Local field commanders should bear primary responsibility for the sex scandal involving the Sri Lankan contingent in the UN Peace Keeping Force in Haiti, a leading military analyst has said.
"Before blaming the boys, the hierarchy in the Sri Lankan forces serving in Haiti should be asked to explain," retired Air Chief Marshal Harry Goonetilleke told Hindustan Times on Tuesday.
"They might have winked at the goings on," Goonetilleke said about the scandal in which the UN found that 108 of the 950 Sri Lankan soldiers stationed there had paid local women for sex. Some of the women were very young. The men involved have since been repatriated to Sri Lanka and confined to their camps, pending further investigations, media reports said.
"If only a few men were involved, a court martial would suffice. But here, over a hundred were involved. This calls into question the role of the local hierarchy in the three services. They should be made answerable because these things were happening 10,000 miles away from home," Goonetilleke said.
Asked if rotating the personnel periodically would mitigate the problems created by sexual deprivation among troops serving for long periods far away from home, Goonetilleke said that the troops were rotated every six or eight months. The problems was not non-rotation but of leadership in the field, he meant.
The Sri Lankan government's view is that the UN Code strictly prohibits "transactional contacts" (meaning sex for money) and whole units are sent back if cases of prostitution are discovered. The government sees nothing wrong in accepting guilt and recalling the troops concerned.
But sections of the Sri Lankan media and Sinhala nationalist parties like the Janatha Vimukthi Peramuna (JVP) say that the government had acted supinely. They say that only six men had actually erred; that the UN had over-reacted by sending back more than a hundred; and that the campaign had been instigated by a French medical NGO with an intention to demoralize the Sri Lankan armed forces and boost the morale of the LTTE.
How armies manage need for sex
Right down history, armies have faced the problem of managing the sexual urge among their men and have found a variety of ways to deal with it.
Andre Wink says in his work "Al-Hind, the making of the Indo-Islamic Word," that prostitutes were part and parcel of the entourage of the Mughal armies in India. On campaigns in far flung areas, the Mughal armies were rather like "moving cities" equipped with servants, bazaars and prostitutes.
Because of the size of the camp followers, the Mughal armies on the march could not cover more than 16 km a day, and they marched only five days a week. The time spent in communion with each other in these military camps was so much, that a new language "Urdu" could be evolved by the soldiers who came from different ethnic groups.
In France, among the many evils Joan of Arc had to take on was rampant prostitution in the military. She banned it. An account of life in military camps during the American Civil War, says that when not drinking or gambling the men escaped the tedium of daily army life by enjoying "horizontal refreshments", as visiting prostitutes became known.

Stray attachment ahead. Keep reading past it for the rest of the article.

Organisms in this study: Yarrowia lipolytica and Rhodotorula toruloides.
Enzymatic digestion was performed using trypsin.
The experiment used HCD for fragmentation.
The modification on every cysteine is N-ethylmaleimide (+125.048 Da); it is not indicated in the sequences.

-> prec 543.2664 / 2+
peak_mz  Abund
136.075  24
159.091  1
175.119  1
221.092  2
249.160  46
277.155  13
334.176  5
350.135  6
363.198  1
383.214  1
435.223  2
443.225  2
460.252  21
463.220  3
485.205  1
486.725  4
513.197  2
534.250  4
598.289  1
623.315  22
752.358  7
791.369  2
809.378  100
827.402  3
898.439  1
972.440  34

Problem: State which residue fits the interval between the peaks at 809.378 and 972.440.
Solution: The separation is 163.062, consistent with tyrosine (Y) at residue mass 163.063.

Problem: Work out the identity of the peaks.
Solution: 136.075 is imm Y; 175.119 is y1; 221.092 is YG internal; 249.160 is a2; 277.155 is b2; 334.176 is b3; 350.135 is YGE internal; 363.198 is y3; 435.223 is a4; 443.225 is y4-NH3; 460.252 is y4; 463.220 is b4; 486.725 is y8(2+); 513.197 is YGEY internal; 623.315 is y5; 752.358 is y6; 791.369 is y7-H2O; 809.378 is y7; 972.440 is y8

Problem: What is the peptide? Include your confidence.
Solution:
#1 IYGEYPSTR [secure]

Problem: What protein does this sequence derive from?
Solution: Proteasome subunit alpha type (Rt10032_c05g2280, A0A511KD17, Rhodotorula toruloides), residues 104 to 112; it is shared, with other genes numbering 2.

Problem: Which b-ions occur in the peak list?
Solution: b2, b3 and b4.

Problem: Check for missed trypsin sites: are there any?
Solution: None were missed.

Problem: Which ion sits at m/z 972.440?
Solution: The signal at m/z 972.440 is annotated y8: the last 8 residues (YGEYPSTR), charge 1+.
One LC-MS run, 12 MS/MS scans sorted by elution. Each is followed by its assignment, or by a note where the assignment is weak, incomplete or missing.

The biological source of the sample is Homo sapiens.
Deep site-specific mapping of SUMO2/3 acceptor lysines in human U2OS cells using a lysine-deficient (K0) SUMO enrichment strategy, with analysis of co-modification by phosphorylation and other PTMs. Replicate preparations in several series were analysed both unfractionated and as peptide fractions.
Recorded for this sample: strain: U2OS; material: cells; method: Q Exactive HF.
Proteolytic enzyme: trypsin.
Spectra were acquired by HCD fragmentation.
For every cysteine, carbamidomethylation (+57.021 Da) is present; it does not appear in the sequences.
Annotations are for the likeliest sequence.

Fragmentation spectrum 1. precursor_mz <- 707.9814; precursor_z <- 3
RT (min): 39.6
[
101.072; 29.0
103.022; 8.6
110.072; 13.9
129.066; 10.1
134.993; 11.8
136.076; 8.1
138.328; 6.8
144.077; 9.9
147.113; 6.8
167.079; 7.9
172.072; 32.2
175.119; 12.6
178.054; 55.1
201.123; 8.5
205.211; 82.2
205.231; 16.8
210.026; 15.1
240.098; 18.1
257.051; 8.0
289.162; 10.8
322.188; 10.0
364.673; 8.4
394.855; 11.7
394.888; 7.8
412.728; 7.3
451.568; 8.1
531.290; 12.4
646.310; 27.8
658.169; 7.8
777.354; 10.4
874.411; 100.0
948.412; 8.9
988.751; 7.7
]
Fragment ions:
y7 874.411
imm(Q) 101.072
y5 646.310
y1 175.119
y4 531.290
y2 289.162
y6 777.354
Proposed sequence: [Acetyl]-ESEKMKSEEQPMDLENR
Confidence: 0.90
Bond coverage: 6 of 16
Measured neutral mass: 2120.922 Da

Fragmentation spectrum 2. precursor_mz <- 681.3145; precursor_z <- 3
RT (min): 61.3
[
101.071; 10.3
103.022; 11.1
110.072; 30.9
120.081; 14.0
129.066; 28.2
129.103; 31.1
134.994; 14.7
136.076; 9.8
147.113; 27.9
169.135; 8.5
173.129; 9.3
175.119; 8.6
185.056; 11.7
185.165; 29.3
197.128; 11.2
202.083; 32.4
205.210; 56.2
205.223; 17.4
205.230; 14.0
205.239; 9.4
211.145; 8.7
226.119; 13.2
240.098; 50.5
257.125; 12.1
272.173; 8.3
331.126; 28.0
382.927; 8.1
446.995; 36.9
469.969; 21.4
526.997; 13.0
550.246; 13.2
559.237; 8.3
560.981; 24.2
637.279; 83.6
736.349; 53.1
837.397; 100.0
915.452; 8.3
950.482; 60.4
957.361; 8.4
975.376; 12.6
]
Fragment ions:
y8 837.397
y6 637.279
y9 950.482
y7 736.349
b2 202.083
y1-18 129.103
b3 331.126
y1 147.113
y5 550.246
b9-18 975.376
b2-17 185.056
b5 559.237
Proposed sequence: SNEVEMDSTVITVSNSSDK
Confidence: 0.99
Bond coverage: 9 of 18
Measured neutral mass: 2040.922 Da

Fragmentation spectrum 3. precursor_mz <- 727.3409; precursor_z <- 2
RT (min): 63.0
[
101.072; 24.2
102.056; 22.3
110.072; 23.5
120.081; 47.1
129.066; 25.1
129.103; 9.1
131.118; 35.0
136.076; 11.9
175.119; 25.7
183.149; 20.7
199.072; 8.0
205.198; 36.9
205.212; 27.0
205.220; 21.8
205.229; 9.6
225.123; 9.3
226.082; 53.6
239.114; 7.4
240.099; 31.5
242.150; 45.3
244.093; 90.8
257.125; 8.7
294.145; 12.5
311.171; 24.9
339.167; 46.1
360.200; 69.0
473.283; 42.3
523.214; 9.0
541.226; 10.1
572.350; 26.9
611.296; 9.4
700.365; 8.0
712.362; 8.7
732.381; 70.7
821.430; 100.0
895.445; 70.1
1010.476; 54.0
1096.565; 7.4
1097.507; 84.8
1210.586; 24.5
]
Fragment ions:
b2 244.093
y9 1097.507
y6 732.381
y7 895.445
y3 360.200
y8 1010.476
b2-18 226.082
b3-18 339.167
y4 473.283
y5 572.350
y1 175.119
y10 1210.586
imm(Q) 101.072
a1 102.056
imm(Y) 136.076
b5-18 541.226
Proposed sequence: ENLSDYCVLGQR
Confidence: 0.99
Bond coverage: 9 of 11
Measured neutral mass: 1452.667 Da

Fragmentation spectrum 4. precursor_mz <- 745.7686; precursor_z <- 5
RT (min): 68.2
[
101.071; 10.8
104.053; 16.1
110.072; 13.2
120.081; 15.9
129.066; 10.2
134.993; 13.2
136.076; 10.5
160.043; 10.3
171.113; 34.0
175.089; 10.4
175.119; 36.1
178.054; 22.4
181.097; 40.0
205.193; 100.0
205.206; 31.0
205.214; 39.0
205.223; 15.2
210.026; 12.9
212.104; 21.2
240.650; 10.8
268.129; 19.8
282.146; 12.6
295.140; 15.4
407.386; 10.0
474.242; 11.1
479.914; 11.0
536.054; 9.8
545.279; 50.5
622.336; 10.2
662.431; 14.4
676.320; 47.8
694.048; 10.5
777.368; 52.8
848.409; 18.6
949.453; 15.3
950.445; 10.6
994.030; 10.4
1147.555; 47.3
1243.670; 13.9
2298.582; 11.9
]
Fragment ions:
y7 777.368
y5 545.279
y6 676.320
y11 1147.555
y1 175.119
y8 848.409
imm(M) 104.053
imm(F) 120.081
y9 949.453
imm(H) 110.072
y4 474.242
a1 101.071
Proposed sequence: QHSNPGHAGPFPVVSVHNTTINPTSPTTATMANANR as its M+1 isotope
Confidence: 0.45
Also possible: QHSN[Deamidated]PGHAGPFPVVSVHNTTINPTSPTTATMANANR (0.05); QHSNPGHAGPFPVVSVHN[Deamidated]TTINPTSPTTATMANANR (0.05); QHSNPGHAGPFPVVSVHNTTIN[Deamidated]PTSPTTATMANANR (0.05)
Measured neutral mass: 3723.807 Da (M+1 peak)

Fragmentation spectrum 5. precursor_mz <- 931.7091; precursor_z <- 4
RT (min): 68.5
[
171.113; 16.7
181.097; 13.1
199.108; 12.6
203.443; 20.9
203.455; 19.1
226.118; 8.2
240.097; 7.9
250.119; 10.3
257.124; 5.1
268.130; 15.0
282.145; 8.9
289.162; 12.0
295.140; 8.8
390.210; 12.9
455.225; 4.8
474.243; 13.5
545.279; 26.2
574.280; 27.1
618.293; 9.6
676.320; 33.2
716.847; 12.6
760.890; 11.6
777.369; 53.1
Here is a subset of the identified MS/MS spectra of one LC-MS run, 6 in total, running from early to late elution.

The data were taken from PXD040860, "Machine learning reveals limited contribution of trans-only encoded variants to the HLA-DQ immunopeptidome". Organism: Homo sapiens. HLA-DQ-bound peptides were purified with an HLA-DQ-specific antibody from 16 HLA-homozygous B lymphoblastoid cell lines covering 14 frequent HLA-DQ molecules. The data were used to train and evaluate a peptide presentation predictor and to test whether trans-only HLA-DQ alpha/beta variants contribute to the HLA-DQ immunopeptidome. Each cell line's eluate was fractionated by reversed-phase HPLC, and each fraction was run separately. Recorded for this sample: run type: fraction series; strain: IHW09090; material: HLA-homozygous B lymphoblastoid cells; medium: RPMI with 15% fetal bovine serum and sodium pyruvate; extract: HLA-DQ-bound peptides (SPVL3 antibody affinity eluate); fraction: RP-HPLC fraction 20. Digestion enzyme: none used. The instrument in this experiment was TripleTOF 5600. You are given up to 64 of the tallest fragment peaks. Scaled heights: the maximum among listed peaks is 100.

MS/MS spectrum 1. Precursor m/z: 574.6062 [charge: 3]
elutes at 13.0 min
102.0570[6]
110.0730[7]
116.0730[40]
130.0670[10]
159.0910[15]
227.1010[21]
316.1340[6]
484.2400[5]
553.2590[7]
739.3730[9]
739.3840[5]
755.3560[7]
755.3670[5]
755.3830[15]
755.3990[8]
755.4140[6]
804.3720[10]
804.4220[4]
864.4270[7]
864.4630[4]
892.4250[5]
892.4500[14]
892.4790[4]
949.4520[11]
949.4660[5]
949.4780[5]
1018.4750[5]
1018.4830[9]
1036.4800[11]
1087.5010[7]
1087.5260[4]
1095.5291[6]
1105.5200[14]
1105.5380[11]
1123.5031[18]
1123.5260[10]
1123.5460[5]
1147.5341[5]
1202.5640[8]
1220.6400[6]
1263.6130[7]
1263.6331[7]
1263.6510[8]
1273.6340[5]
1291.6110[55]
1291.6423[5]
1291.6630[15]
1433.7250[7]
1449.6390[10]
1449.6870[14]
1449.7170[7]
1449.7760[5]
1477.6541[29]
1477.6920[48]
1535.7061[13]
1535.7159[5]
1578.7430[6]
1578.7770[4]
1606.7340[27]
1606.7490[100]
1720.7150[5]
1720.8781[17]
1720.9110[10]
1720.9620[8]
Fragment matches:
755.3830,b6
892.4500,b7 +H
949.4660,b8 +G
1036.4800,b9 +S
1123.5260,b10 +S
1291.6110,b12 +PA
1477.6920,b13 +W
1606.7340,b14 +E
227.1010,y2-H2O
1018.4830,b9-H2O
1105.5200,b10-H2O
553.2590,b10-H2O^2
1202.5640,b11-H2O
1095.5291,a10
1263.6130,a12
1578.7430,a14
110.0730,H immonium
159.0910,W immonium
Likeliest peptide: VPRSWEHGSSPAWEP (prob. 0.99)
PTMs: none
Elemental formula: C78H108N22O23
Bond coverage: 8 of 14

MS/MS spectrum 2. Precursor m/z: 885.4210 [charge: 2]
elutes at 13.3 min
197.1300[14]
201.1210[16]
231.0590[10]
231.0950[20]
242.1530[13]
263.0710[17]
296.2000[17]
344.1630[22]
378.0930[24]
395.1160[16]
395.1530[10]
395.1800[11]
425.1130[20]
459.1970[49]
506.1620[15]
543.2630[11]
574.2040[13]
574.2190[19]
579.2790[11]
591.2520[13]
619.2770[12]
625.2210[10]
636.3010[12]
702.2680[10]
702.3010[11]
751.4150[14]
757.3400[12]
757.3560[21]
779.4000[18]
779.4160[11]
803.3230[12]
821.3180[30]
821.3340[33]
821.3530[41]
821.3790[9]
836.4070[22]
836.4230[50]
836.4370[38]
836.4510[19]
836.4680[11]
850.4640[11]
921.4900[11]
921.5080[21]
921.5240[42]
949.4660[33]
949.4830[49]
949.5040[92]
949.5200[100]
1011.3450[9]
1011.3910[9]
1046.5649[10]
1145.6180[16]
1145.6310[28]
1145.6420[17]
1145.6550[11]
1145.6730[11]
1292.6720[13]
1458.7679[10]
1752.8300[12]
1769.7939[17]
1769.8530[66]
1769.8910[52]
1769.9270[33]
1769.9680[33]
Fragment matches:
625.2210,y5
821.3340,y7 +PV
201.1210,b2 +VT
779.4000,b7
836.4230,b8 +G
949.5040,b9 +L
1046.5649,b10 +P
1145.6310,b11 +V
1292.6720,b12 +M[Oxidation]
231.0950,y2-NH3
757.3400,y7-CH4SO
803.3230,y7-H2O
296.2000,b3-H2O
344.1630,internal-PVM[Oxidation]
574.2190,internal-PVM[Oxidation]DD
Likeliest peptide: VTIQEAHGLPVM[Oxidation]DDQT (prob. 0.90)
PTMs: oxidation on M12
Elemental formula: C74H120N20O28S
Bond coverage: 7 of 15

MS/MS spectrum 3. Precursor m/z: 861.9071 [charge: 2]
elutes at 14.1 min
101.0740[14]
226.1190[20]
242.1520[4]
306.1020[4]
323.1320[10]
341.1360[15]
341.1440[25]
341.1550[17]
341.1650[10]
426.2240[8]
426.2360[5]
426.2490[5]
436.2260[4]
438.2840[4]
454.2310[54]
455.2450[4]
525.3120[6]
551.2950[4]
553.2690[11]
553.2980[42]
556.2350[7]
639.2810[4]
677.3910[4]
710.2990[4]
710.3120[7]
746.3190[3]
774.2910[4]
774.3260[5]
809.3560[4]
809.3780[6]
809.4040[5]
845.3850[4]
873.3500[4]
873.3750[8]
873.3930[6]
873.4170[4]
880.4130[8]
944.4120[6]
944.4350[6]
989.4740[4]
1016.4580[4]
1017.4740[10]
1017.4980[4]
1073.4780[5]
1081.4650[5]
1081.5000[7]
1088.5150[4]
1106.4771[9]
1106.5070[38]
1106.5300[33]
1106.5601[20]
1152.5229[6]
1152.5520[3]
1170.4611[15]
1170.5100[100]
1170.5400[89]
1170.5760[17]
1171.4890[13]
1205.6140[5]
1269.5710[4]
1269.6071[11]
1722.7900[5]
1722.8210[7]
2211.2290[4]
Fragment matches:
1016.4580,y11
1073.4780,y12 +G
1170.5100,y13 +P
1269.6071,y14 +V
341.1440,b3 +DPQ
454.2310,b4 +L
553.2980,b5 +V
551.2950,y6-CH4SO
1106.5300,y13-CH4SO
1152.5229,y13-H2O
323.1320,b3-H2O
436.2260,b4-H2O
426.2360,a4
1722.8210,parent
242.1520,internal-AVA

"Thousands of prostitutes thronged the cities in the war zones and clustered about the camps. By 1862, for instance, Washington DC had 450 bordellos and at the least 7,500 full time prostitutes," the account found in www.civilwarhome.com said. Venereal disease among soldiers was "largely uncontrolled", it added.
During World War II ,the Japanese Army ran a "comfort service" and had "comfort women" accompany the regiments to the front lines across Asia and the Pacific. A study of this phenomenon found in www.exordio.com found that in 1942, the Japanese Army had shipped 703 Korean comfort women to occupied Burma.
The Japanese Army had a schedule for using the services of the prostitutes, with separate timings for ordinary soldiers, NCOs and officers. Time was divided between the various units also.
"The Guardian" reported on May 1, 2002, that the Soviet armies marching into Hitler's Germany in January 1945 "raped every German female from eight to 80". They raped the German women on a "collective basis", the paper quoted playwright Zakhar Agranenko as saying.
After the occupation of Japan in 1945, Japanese businessmen set up "comfort stations" for the American GIs under the Recreation and Amusement Association (RAA). AP put out a story quoting the RAA chief, Seiichi Kaburagi, as saying in 1972, that he remembered seeing 500 to 600 soldiers lining up before the brothels. It became so uncontrollable that the head of the occupation forces, Gen Douglas MacArthur, had to order the shutting of the brothels in 1946.
The Korean War in the early 1950s spawned the same issue. American military personnel, starved of females who they could communicate with normally, visited prostitutes for want of anything better.
In the late 1980s, the LTTE, and its allies in Tamil Nadu like the Dravida Munnetra Kazhagam (DMK), accused personnel of the Indian Peace Keeping Force (IPKF) in Sri Lanka of raping Tamil women in the North-East war zone. More recently, in Bosnia, some workers in DynCorp, a contractor working for the US government, were accused of being involved in sex-slave trade.